Wednesday, July 17, 2013

Surreal and Mundane

Since this was my first cruise, I was constantly noticing things that seemed either out of place on a boat, or things that were perfectly normal on boats but unusual to me. For example, the atrium lobby seemed more like the lobby of a Cineplex than an ocean vessel.

ship elevator

ship stairs

Elsewhere, the satellite/radar domes loomed over the deck like alien overlords, and the spare propeller blades fastened to the foredeck made me worry about how often they break off and require replacement.

ship domes

prop blades

Thanks to some bad publicity surrounding contagious diseases on ships, these hand sanitizer dispensers were located everywhere. We were not permitted to enter a restaurant or board the ship after going ashore without an attendant spraying our hands with it.


After walking around for awhile, we came to the conclusion that there is really nothing to do on a cruise ship. Oh, they make an attempt to get passengers involved, offering classes in such disciplines as towel-folding and jewelry shopping (seriously). Every day there was an Alcoholics Anonymous meeting, and a GLBT mixer. There were things ending in “o”: bingo, a disco, a casino, espresso, gelato and a soft rock combo. Most of the entertainment seemed about the same level of quality that you might expect at a Midwest airport Holiday Inn. Worse, the cruise line wrings nickels and dimes out of the passengers at every turn. For example, there are exactly two water fountains on the ship for 2,000 passengers. It’s their way of selling bottled water at $2.50 each.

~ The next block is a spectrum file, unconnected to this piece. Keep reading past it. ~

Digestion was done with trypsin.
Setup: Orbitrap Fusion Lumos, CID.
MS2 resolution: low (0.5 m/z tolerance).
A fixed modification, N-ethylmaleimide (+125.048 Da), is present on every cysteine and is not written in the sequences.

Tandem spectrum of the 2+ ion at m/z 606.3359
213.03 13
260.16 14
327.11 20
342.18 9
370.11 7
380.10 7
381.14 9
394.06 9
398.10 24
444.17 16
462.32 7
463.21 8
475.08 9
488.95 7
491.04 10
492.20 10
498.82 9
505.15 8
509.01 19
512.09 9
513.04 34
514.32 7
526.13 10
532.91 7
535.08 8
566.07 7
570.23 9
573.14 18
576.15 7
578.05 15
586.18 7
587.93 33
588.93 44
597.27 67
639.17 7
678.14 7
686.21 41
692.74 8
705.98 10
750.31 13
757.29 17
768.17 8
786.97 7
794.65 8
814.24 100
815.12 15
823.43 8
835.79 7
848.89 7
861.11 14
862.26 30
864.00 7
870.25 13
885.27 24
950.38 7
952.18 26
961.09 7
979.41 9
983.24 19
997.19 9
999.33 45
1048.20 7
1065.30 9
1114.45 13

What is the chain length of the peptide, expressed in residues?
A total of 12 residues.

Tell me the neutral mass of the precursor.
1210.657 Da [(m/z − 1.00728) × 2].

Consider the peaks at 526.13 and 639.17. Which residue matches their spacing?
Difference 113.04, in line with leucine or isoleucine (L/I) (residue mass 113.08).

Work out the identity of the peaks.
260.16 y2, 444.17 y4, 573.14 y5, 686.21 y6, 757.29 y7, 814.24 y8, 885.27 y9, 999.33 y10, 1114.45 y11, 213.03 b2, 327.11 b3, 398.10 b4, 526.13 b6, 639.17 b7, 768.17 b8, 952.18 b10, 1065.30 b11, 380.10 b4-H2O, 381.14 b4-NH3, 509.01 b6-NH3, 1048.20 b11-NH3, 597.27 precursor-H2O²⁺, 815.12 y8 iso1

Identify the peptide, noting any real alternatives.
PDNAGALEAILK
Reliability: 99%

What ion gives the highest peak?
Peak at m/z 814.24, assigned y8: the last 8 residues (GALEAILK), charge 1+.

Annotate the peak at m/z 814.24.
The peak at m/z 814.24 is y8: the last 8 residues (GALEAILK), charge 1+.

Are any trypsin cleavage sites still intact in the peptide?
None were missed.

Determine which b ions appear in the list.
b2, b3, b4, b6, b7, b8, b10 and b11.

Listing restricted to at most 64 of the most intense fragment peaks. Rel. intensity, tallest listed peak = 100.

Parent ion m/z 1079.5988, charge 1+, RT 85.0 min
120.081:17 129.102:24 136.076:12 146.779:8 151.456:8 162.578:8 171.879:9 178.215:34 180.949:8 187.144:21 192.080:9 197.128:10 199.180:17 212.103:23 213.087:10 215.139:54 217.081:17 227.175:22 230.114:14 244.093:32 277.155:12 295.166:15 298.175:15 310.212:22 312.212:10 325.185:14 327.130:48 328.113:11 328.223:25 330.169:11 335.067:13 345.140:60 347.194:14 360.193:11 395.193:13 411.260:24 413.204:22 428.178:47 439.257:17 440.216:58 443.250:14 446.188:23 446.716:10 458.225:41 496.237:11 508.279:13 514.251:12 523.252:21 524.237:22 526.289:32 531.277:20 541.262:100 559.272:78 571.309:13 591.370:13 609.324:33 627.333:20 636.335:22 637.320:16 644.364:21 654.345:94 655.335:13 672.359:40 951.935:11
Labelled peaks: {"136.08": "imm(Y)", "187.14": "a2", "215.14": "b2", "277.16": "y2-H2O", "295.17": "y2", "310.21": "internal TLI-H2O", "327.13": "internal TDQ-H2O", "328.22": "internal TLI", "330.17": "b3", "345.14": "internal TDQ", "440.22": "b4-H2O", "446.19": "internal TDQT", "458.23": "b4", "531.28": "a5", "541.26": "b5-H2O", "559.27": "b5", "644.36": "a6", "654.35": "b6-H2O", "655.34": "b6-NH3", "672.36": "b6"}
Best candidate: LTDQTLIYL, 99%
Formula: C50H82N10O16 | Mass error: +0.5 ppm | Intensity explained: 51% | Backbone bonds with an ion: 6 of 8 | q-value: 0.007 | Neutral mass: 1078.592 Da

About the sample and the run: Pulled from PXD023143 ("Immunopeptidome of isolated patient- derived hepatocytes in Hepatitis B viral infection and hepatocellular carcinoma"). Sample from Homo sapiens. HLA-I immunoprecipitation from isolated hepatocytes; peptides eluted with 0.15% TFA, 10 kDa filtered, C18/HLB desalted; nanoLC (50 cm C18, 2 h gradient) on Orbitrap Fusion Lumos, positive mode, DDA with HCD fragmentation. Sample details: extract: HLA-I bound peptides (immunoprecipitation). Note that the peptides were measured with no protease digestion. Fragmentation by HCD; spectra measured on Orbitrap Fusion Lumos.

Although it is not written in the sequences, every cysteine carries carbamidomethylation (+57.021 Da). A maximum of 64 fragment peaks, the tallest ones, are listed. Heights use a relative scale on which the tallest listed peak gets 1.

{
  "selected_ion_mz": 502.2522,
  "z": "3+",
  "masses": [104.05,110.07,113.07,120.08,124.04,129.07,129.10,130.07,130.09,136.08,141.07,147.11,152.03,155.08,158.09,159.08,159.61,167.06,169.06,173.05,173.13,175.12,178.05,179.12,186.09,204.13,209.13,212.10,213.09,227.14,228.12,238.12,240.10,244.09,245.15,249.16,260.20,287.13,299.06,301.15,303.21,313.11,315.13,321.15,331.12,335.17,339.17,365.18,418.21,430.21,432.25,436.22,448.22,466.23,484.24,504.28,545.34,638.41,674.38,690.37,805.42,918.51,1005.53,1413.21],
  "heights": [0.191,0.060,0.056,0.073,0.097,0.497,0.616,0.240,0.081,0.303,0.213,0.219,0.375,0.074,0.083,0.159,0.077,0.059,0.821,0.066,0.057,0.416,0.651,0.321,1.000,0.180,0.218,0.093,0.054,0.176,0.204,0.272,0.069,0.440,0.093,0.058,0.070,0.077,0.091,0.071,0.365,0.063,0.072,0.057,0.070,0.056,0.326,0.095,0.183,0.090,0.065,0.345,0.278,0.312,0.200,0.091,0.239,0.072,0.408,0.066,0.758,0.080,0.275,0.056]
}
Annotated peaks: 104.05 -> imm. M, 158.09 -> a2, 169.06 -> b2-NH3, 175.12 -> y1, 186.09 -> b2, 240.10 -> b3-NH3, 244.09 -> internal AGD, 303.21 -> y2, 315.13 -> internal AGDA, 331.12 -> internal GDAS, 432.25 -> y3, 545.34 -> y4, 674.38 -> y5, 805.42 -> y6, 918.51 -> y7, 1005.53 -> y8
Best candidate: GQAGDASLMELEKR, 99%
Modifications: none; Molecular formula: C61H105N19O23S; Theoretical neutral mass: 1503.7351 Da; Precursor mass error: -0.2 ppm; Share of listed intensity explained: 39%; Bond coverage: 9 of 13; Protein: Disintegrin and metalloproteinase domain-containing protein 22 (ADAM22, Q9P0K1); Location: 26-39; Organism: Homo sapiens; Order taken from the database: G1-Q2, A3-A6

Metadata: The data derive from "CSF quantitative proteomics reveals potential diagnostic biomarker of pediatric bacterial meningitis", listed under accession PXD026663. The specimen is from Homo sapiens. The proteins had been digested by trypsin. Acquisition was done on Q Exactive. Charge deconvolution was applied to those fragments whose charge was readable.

Before long, we noticed a lot of people just sitting in chairs, staring at the horizon.

horizon watchers

There seemed to be a kind of low-IQ factor among the passengers, who seemed amazed or delighted by things that I considered rather ordinary. The first morning, the seas were just a little rough, with whitecaps. It was enough that you could feel it, but not enough to cause discomfort. I had a cup of coffee next to one of the swimming pools, and the water was sloshing back and forth, spilling over the sides.


A guy walked up next to me, watched the waves crashing from one end of the pool to the other, and asked, "How do they make it do that?"

"Physics," I replied. He looked at me strangely and walked away.

I had no time to explain further, because I had to deal with a personal issue. When you go on a long trip, you have to bring a lot of clothes. On a cruise ship, laundry is ridiculously expensive. By the time we boarded the ship, I had a lot of dirty socks, and it was more expensive to wash them than it was to buy new socks. But they don’t sell socks on our cruise ship. So I washed them in the sink, and hung them on a clothesline in the shower.

wet socks

Three days later, they were still wet. By then I was low on clean underwear also. In desperation, I came up with this elegant solution.

dry socks

Those are hangars from the closet jammed into the air conditioner vent. The flow of air dried the socks and underwear overnight. If you take a cruise, bring a small bottle of Woolite and you can take me out to dinner with the money you save.